Stateless But Not Right-less: The Debate Over Citizenship in Estonia

Sometimes, an image is invoked in international media (take for example two recent New York Times articles, “Soviet Legacy Lingers as Estonia Defines Its People” and “Estonia Raises Its Pencils to Erase Russian”) that Estonia, with its conservative policies on citizenship and language, is “paying back” the ethnic Russians for what the USSR—especially under Stalin—did to the native population. In these accounts, Estonia is portrayed as not complying with international or European human rights standards on the issue of minority rights of the Russian speakers.

While Estonia could further liberalize some of its policies, overall the view mentioned above is superficial and erroneous.

To start with the issue of citizenship, the fact that 7.5 percent of Estonia's 1.35 million population continues to be stateless is often mentioned as an example of discrimination. However, statelessness does not mean a right-less status for these individuals in Estonia. What these technically stateless individuals indeed do not have is the right to participate in the elections to Estonia's parliament.

However, in Estonia stateless permanent residents have the right to participate in municipal elections. On a purely practical level, they have arguably even more opportunities than Estonian citizens—namely, they can travel visa-free both in the EU and in the Russian Federation. Some believe that this has in fact contributed to the situation where some of the stateless individuals seem not to be actively interested in naturalization.

The Estonian government has organized campaigns to promote the citizenship among the group of stateless individuals but the parliament has not changed the rules of naturalization as such—especially the Estonian language test requirement. Those who successfully naturalize are paid back the money they spent on the language course. So, it is doubtful whether the burden of proof and the responsibility for the continued statelessness lies only with the Estonian government. It takes two to tango, and for some Soviet-era settlers not to acquire Estonian citizenship—or, to learn the Estonian language for that matter—seems to have been a conscious choice.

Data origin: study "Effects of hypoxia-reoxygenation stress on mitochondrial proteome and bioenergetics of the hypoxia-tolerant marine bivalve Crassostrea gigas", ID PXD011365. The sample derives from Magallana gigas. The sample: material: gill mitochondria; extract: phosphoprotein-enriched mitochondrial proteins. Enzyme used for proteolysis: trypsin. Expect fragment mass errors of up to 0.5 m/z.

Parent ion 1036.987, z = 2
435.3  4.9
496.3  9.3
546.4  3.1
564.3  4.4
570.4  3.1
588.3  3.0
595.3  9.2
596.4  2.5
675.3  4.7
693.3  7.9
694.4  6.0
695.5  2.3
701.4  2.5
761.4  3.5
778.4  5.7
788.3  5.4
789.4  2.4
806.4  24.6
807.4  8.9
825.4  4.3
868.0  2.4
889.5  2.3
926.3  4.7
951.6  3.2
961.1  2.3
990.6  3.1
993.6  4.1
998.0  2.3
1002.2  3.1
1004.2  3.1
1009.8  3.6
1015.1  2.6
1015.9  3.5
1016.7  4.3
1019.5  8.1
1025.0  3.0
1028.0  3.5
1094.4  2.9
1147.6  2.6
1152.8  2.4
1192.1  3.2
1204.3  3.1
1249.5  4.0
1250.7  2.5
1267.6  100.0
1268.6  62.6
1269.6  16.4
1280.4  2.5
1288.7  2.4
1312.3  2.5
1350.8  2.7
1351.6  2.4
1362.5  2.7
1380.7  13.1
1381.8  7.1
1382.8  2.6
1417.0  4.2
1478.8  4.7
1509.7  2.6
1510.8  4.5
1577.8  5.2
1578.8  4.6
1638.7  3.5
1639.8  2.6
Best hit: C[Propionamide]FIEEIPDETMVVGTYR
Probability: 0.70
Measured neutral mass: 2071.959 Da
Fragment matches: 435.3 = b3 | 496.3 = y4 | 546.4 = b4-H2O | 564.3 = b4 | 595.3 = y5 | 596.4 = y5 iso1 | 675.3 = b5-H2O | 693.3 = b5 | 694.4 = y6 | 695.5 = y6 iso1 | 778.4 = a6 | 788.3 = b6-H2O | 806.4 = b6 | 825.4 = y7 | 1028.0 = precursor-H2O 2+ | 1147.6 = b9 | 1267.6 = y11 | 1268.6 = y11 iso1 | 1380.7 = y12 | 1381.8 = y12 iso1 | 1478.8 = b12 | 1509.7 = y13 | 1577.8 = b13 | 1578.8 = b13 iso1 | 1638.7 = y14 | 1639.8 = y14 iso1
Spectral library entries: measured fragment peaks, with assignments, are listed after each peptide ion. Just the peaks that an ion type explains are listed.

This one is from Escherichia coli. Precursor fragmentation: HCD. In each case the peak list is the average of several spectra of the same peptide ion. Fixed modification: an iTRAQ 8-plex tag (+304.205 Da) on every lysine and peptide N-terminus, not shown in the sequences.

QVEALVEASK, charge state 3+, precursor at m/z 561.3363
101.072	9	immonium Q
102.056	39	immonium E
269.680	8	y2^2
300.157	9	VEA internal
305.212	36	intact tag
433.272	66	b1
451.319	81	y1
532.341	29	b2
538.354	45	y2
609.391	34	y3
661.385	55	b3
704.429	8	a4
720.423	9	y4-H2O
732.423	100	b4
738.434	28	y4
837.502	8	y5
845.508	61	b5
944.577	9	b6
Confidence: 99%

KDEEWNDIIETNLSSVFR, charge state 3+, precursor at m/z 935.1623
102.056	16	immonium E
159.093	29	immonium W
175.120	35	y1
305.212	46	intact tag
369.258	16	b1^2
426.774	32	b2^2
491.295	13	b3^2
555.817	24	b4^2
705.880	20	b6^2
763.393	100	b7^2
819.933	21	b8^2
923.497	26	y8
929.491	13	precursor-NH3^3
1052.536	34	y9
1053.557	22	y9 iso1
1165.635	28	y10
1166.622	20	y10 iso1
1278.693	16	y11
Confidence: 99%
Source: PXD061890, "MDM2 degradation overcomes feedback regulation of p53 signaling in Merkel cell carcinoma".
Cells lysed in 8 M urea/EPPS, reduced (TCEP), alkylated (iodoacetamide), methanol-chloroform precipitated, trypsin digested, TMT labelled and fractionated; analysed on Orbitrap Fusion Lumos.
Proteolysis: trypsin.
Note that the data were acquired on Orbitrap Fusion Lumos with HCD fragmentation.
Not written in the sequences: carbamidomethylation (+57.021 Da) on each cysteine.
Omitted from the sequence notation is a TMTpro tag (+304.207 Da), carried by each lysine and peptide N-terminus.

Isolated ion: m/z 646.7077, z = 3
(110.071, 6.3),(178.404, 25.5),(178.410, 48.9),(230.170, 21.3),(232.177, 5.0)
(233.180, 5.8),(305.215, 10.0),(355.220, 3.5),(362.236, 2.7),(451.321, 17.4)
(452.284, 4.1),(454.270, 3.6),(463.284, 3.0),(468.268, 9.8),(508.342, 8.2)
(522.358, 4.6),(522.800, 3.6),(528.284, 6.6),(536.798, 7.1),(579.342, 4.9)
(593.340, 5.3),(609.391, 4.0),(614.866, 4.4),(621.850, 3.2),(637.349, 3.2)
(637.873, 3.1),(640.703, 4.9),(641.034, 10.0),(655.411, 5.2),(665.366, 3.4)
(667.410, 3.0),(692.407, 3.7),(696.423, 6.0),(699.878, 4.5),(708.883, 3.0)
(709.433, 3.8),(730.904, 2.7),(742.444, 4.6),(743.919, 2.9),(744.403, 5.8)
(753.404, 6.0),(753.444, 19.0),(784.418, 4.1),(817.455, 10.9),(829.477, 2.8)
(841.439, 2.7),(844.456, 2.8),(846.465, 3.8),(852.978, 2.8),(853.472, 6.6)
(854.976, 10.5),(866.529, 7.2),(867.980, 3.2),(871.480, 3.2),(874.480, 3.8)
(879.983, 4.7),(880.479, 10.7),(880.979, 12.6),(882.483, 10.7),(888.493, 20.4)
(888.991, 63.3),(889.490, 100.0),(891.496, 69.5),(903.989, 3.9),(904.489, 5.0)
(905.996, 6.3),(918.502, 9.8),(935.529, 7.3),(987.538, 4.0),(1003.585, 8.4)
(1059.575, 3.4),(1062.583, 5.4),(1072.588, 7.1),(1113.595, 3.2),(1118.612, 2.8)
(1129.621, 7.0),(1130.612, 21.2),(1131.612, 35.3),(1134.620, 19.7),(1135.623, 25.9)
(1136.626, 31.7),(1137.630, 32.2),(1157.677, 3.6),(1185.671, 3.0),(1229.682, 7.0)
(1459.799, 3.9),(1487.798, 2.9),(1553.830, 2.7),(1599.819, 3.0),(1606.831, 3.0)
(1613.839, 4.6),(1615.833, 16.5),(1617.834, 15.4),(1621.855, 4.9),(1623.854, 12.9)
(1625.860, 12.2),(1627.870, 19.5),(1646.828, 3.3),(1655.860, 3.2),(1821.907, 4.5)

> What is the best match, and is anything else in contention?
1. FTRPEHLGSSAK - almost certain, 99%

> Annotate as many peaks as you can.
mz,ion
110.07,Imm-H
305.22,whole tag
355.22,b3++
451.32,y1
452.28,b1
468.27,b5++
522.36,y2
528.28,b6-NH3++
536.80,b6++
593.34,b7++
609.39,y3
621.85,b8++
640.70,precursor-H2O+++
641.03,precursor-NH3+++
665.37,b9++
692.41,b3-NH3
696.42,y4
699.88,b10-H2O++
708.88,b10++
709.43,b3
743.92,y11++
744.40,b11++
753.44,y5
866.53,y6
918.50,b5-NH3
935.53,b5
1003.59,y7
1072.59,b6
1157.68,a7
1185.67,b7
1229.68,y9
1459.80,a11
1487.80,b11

As far as the education in Estonia's Russian-language schools is concerned, a majority of Russian-speaking parents and pupils currently demand that children graduate from public schools with a very good knowledge of the Estonian language. In short, they do not want to end up being disadvantaged in the country's job market. It is difficult to find a competitive job in Estonia—certainly in the public sector but mostly in the private sector as well—without knowing the national language. If Estonia doesn’t ensure that its public schools teach Estonian to its Russian-speaking children, it would continue to face the "chicken or egg" accusation that joblessness is higher and salaries lower among the Russian-speaking minority than among ethnic Estonians.

Overall, Estonia's citizenship and language policies have served legitimate aims and been compatible with international legal standards. While statelessness has not been fully solved, most Russian-speakers have opted for Estonia's citizenship and have learned to speak at least some Estonian over the last 20 years. It is therefore important not to focus only on the negative but on what has been achieved in terms of integration in Estonia. Perhaps what the country needs now is not so much a change of laws or regulations but a shift of attitudes. It is true that on the level of attitudes, Estonia and ethnic Estonians should become more inclusive towards their Russian-speaking compatriots.

To advance this goal, I as a scholar have—together with the current Chancellor of Justice of the Republic of Estonia, Indrek Teder—started to promote the idea of “constitutional patriotism” in Estonia's public debates. While constitutional patriotism was initially a German postwar political idea, we believe that it could be successfully used for integration purposes in our country. The main idea is that Estonian citizens must find their equal rights and status in the country's constitution notwithstanding their ethnicity or mother tongue.

In this sense, the idea of “constitutional patriotism” implies that equal civil rights should be the highest constitutional value, for instance higher than ethnicity. Nevertheless, the idea of this type of new “social contract” of explicit equality is based on the continued recognition that the country's official language is Estonian.

This article has been revised to reflect the fact that in Estonia stateless permanent residents cannot participate in elections to the European Parliament.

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